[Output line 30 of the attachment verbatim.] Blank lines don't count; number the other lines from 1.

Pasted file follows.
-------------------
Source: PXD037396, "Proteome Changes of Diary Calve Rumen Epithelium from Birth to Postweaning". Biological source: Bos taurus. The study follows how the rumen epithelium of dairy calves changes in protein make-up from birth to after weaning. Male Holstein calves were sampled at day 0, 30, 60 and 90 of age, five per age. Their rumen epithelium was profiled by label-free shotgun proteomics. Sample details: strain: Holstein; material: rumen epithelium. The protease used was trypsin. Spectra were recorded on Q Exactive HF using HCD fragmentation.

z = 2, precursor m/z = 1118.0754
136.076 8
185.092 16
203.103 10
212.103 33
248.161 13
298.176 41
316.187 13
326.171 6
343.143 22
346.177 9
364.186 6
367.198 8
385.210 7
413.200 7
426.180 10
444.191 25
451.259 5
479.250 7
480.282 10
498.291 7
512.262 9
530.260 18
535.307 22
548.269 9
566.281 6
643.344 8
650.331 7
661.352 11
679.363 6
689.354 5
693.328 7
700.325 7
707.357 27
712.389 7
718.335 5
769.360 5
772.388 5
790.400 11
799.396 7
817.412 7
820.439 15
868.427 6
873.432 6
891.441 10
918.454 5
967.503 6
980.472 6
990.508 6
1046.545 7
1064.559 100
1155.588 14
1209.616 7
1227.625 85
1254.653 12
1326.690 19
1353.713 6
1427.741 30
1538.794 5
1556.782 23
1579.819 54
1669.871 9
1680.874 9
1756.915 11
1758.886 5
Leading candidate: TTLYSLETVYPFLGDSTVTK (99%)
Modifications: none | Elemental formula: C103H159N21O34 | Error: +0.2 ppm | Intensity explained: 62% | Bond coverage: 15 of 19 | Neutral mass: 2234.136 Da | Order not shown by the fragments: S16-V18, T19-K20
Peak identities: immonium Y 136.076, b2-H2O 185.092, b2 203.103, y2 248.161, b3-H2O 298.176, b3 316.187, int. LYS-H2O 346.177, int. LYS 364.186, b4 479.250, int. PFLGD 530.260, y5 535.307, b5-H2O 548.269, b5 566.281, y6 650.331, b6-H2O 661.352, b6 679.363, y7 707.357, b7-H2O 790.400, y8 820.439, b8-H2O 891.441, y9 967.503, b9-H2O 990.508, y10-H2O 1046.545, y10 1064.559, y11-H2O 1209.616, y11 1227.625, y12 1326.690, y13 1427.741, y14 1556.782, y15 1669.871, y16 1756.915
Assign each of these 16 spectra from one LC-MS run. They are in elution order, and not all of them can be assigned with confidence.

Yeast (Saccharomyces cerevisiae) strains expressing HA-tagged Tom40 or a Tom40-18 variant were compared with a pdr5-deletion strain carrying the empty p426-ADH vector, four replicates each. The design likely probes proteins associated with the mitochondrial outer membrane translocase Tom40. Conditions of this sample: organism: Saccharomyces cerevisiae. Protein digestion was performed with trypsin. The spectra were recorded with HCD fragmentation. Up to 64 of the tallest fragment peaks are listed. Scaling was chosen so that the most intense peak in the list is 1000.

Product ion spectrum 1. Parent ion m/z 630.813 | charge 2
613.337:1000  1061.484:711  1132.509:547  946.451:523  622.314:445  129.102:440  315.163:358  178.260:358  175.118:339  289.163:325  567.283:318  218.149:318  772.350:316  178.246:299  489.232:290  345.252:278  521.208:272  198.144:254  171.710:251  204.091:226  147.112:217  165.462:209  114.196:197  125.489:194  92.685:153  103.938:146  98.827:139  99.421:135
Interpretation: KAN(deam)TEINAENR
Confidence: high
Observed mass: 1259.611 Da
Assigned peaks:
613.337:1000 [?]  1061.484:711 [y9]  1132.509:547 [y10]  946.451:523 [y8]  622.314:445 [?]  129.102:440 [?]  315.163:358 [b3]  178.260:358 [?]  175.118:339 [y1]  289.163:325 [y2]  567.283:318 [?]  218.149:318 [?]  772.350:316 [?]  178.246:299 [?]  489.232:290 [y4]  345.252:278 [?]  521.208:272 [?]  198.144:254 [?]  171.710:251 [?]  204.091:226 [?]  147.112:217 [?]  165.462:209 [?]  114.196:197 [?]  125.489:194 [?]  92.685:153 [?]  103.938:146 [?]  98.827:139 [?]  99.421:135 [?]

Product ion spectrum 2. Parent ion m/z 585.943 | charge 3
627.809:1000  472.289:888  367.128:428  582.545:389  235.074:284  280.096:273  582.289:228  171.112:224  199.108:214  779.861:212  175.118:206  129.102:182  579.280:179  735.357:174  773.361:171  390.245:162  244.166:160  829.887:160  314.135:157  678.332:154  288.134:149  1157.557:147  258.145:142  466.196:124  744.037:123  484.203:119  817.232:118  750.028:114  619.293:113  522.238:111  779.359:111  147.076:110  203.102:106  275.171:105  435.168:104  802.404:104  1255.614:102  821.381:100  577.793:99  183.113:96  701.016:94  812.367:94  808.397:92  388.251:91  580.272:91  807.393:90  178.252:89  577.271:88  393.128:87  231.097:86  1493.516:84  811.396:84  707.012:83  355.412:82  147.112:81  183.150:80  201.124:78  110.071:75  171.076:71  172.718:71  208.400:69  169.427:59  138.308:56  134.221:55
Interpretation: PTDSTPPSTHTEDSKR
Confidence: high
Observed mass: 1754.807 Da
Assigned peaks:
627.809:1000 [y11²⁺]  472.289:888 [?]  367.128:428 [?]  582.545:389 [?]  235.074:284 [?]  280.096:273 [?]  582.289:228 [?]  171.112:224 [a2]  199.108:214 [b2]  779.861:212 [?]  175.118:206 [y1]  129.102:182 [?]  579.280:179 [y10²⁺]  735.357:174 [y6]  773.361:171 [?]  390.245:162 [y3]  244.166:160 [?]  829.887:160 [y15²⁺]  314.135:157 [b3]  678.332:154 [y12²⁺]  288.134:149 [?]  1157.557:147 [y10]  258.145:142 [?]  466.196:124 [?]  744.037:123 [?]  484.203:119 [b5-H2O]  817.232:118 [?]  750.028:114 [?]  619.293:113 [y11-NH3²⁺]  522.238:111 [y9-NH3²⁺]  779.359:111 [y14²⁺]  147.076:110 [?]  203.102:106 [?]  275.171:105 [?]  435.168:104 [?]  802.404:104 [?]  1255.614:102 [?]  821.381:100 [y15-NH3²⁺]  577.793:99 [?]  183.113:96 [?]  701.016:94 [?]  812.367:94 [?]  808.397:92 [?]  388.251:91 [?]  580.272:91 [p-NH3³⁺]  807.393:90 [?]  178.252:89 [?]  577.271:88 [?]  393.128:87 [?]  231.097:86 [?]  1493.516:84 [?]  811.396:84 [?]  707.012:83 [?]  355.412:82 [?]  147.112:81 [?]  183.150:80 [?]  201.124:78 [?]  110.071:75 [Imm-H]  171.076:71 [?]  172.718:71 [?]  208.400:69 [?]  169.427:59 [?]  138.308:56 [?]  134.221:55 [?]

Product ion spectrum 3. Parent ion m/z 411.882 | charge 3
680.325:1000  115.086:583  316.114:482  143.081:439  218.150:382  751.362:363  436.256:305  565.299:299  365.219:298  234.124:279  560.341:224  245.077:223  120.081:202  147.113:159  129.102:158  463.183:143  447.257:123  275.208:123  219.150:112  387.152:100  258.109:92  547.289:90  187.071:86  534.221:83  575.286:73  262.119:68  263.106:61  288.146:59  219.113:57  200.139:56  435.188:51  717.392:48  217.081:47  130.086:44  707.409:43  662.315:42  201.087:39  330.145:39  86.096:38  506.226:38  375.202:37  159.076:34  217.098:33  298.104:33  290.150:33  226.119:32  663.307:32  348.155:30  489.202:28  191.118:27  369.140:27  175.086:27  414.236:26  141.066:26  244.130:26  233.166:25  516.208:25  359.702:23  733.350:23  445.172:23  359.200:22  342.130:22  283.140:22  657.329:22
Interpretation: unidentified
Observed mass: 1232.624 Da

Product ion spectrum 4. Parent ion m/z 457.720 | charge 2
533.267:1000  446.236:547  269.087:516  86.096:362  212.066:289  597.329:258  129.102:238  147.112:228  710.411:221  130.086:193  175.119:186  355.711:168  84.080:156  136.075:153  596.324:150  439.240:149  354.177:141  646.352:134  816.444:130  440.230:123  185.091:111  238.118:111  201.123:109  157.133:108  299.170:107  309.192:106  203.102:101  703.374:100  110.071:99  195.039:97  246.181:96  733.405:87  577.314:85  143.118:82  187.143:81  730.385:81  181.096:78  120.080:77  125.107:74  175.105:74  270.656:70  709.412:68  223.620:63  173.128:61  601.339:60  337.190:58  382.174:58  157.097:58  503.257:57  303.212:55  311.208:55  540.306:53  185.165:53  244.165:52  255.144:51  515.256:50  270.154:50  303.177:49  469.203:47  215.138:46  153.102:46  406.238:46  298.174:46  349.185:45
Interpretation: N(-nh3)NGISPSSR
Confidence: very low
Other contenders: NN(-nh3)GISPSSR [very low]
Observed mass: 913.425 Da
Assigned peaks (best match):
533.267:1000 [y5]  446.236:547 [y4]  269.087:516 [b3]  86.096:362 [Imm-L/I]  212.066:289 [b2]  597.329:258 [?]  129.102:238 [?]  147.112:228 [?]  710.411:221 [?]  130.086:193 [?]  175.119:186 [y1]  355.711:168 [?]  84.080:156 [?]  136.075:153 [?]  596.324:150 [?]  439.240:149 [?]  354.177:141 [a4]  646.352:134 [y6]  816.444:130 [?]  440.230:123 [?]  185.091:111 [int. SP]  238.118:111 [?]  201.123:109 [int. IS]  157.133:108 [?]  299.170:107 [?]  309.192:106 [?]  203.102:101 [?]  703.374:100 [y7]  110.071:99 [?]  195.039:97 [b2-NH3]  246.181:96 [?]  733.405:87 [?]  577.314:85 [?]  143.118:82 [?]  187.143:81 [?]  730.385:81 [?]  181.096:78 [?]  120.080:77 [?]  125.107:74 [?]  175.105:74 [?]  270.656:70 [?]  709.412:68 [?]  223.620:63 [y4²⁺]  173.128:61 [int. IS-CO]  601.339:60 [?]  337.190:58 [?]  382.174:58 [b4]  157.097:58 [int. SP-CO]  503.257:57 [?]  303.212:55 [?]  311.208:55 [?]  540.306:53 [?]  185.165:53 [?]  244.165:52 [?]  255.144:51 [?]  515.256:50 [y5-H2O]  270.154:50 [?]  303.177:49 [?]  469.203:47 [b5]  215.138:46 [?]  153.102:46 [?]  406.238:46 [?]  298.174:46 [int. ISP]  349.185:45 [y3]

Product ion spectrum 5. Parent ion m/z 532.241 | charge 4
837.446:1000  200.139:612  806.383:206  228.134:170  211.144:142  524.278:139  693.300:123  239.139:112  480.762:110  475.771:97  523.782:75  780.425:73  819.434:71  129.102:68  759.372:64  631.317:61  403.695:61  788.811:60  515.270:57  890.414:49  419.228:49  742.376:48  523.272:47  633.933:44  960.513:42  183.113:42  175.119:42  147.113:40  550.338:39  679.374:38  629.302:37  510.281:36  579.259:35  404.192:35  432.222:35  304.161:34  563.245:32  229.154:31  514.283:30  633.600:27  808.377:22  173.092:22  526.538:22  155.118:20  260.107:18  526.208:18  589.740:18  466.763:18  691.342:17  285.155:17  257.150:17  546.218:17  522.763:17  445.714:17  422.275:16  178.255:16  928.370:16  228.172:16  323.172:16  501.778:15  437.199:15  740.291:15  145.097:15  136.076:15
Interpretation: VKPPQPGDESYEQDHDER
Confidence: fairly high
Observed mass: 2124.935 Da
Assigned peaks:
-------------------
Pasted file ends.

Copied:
661.352 11